You go to a place and it’s all alone, you’re all alone. It’s not about being lonely, I wasn’t a lonely child. I had a lot of friends and I loved them, but sometimes I wanted to go to a place and be alone, to feel like the whole world fell away.

In those spaces, I was free to be anyone and anything, not having to worry about the expectations of friendship or growing up in a small town.

There are places like that all over, but that place I’m talking about is at the base of the fire escape at the church by my house where I grew up. There are boring evergreen trees hiding this place, but it’s a tiny slate patio with a bench and flowers in pots, and the fire escape.

That space embodied an absolute freedom, and I’d describe it as a homosexual place, which makes to sense. It’s not a culturally gay space, more of a personally gay space for me. I never knew anyone who ever looked in on this place, as far as I could tell, no one had set foot onto that patio, and that is the space and energy I was tapping into with this poem.

That feeling of twin freedom and aloneness, which is everywhere, but at the same time very hard to access. It’s exciting and hopeful but also kind of sad because it requires acknowledging that the person you are in relation to other people is not, and will never be, all the person you are. The poem isn’t just about the closet, obviously, it’s about lots of other things, but it is also about what it was like when the closet was part of my life, even though it isn’t anymore.

IP: You mentioned that you studied speculative poetry for your Master’s thesis at the University of Chicago; what did you learn about spec poetry there that you hadn’t previously thought about or learned?

In some ways, everything. I really learned so much about how to approach big questions I have about genre in a more principled way. But I also learned to be a better reader, both of poems and criticism. And the really important thing was that I gained a new appreciation for the relationship between the poem as the object, the poem as the project, poetics as the question, and poetics as the theory.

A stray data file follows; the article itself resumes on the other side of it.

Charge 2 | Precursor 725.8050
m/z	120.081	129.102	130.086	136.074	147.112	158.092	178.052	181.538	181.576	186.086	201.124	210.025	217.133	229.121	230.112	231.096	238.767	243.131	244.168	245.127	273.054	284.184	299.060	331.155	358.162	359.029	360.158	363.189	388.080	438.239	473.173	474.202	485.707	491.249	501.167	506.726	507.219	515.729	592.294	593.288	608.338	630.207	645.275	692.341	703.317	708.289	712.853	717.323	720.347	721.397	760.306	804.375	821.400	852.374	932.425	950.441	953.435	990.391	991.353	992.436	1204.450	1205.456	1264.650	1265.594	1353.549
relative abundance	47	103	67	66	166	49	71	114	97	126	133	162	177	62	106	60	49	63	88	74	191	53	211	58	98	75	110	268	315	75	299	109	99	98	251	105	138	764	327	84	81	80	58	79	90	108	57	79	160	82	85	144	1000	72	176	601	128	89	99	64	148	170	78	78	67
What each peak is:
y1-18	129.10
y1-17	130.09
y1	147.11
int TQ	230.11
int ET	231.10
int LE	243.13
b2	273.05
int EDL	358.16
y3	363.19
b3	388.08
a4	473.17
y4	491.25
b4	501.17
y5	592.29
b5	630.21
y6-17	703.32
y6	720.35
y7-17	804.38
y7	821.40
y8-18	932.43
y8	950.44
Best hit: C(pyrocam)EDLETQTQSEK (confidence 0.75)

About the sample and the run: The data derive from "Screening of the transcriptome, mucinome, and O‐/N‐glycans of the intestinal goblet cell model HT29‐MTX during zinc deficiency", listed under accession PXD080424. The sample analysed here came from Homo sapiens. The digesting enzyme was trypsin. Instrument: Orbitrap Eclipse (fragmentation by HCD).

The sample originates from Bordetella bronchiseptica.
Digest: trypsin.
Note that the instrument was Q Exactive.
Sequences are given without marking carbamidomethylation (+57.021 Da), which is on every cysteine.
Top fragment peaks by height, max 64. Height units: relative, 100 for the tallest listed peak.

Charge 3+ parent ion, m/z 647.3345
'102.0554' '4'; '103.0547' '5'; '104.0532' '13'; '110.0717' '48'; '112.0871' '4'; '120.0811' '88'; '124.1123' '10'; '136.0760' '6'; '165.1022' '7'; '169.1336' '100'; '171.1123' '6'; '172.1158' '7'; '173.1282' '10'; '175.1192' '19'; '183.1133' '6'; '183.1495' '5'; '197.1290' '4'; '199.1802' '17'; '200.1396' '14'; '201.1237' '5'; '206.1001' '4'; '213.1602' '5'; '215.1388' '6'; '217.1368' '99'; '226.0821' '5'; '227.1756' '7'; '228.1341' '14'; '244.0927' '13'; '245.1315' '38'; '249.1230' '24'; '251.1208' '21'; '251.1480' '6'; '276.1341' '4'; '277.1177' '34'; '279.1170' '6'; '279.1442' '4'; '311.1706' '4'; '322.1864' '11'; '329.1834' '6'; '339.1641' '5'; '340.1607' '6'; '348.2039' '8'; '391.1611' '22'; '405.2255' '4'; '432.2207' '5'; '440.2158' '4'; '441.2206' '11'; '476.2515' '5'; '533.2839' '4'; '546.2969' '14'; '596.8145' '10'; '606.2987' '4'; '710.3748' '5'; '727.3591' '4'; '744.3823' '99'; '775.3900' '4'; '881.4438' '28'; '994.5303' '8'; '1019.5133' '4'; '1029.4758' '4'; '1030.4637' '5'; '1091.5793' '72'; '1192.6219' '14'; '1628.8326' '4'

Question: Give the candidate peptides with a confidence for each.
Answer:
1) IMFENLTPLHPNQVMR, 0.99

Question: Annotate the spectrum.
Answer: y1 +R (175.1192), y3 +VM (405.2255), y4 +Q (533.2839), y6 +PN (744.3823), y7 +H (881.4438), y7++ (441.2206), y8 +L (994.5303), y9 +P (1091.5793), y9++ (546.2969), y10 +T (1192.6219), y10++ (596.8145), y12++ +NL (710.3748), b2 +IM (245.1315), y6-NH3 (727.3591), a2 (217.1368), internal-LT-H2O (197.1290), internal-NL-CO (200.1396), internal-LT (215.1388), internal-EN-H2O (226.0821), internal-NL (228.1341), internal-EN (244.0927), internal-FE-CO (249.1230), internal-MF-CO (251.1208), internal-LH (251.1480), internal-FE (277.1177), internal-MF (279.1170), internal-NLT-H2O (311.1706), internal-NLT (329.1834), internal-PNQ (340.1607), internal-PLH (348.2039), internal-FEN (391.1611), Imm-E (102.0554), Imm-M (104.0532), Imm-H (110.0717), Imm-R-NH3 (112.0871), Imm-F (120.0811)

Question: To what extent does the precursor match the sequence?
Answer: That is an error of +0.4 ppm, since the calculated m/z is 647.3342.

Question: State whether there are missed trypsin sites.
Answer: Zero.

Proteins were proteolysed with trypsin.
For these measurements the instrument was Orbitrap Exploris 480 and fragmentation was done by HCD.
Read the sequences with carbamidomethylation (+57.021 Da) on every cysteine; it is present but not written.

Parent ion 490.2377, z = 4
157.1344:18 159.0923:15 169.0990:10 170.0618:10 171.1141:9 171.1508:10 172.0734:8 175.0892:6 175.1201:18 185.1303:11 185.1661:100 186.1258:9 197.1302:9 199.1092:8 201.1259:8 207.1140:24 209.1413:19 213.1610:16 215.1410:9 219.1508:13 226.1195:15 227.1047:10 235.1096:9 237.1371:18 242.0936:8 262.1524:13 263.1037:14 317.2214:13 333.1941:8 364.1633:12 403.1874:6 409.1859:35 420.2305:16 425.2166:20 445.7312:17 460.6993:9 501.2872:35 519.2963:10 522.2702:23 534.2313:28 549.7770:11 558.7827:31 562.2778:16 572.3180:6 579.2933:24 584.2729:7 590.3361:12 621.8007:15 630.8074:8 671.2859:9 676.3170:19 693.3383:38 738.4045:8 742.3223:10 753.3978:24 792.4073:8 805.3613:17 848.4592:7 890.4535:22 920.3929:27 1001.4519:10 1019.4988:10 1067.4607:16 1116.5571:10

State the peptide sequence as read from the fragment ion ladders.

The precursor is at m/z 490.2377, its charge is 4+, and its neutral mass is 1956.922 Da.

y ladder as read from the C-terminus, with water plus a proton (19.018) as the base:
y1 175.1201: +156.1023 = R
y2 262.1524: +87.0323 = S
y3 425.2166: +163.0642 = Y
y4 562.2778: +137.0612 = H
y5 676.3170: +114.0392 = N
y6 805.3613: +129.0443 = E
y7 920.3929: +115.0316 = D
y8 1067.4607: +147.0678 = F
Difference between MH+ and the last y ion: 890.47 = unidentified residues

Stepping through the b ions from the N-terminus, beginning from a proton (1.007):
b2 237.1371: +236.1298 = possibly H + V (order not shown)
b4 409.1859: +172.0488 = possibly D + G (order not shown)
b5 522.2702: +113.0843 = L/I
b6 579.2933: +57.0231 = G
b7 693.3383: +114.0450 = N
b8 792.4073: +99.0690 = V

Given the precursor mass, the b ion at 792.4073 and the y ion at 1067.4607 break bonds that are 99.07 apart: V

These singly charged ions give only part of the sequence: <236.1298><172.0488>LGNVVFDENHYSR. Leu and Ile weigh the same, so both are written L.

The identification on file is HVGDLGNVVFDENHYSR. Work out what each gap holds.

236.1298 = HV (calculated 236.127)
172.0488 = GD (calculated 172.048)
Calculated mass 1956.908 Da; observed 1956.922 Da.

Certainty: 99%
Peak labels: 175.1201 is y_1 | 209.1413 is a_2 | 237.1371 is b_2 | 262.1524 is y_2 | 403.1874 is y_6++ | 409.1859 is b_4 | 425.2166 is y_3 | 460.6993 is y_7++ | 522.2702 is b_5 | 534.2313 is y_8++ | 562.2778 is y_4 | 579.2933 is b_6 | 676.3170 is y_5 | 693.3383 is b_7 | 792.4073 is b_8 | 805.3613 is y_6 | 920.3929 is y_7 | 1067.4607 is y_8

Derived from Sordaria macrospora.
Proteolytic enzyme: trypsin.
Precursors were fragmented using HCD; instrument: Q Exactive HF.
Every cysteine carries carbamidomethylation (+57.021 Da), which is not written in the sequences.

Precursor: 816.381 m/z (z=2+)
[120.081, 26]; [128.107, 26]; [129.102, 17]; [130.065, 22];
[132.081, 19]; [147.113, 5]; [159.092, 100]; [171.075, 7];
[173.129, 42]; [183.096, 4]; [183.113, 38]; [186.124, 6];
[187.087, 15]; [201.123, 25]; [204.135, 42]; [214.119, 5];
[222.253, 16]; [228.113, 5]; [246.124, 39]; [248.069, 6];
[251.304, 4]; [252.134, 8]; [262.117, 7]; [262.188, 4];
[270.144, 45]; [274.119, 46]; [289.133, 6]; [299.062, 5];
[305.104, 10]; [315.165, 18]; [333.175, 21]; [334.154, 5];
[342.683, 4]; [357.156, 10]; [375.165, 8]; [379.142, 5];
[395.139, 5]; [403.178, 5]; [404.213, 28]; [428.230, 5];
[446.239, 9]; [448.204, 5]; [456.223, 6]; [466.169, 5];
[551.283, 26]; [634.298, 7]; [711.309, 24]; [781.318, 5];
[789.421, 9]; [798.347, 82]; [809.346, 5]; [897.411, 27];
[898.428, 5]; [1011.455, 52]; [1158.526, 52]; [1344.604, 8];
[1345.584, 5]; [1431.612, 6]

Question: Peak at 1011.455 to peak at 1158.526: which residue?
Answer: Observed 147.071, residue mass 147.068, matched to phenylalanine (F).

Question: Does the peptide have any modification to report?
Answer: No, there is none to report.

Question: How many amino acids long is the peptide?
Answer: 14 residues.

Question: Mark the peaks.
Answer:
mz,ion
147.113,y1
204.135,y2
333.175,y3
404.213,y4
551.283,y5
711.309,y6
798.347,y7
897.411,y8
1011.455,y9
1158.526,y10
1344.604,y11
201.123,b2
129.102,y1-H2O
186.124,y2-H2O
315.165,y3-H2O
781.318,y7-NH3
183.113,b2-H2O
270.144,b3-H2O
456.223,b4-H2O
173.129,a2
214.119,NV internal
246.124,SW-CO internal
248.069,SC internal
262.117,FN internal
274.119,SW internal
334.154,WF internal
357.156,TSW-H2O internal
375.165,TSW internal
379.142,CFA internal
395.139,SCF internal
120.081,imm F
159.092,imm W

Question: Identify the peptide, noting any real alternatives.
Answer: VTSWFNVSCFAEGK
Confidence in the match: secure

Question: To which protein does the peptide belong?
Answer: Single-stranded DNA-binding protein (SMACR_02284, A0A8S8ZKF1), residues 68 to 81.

It helped me clarify the ways in which writing a poem is both similar to and different from reading a poem. They were things I had been thinking about and it was largely a confirmation of instincts, but it gave more clarity to those similarities and differences.

And it helped me understand the relationship between questions of ‘how does this text work’—that’s poetics as the questions. And interpretations of how does the poem in general work, what is the poem in general?

How can I use individual poems to learn about poetry at large and vice versa.

It was a big complement to the critical side of my undergrad, which really taught me about how to read criticism and when to realize that criticism is about the author, and that’s most notable in cases like T.S. Elliot.

He’s sort of a pet case for me. I find his critical writings, things like Tradition of Individual Talent, and his Hamlet essay, to not necessarily be right. I don’t think he’s right about the poems or texts he’s writing about.

But it told me a lot about what he wanted to do in his own writing.

If you approach The Wasteland and think ‘what is this fragmented, sprawling monster,’ you can go, wait a second, T.S. Elliot thinks that literature is the invocations of the right words in the right order to produce the correct response.

What does it mean to read The Wasteland as an attempt to elicit a uniform, overwhelming response, almost as if by magic?

And so, at Chicago, I was able to go the other direction, thinking about how do I take poems and from them abstract a theory?

IP: What kind of projects are you currently working on? Can we expect to see a book of poetry from you in the future?

Although I have a chapbook manuscript, about ten poems, that I’ve been shopping around occasionally, I am nowhere near ready to assemble a full-length manuscript.

I’m excitedly awaiting the day I’m ready to embark on that project because I like thinking about poems together in context to each other. But I’m not there yet.

Right now, I’m writing a variety of things. Quite a few religious-of-sorts poems in the works, prayers and spells to a variety of invented gods. One I have no idea what to do with because it’s a doctrinal document. I like the entity I’ve invented, it’s appeared in two poems so far, but I don’t know what to do with the second one.

I’m also doing a series of poems based on “East of the Sun, West of the Moon” which is deeply unfinished, and I’m not totally sure if it will go anywhere.

I have some other unconnected projects too; I sort of fill notebooks at random. A lot has happened in the past twelve months!

Thanks to Tristan for having this delightful conversation! If you liked this interview, check out some of our other author interviews: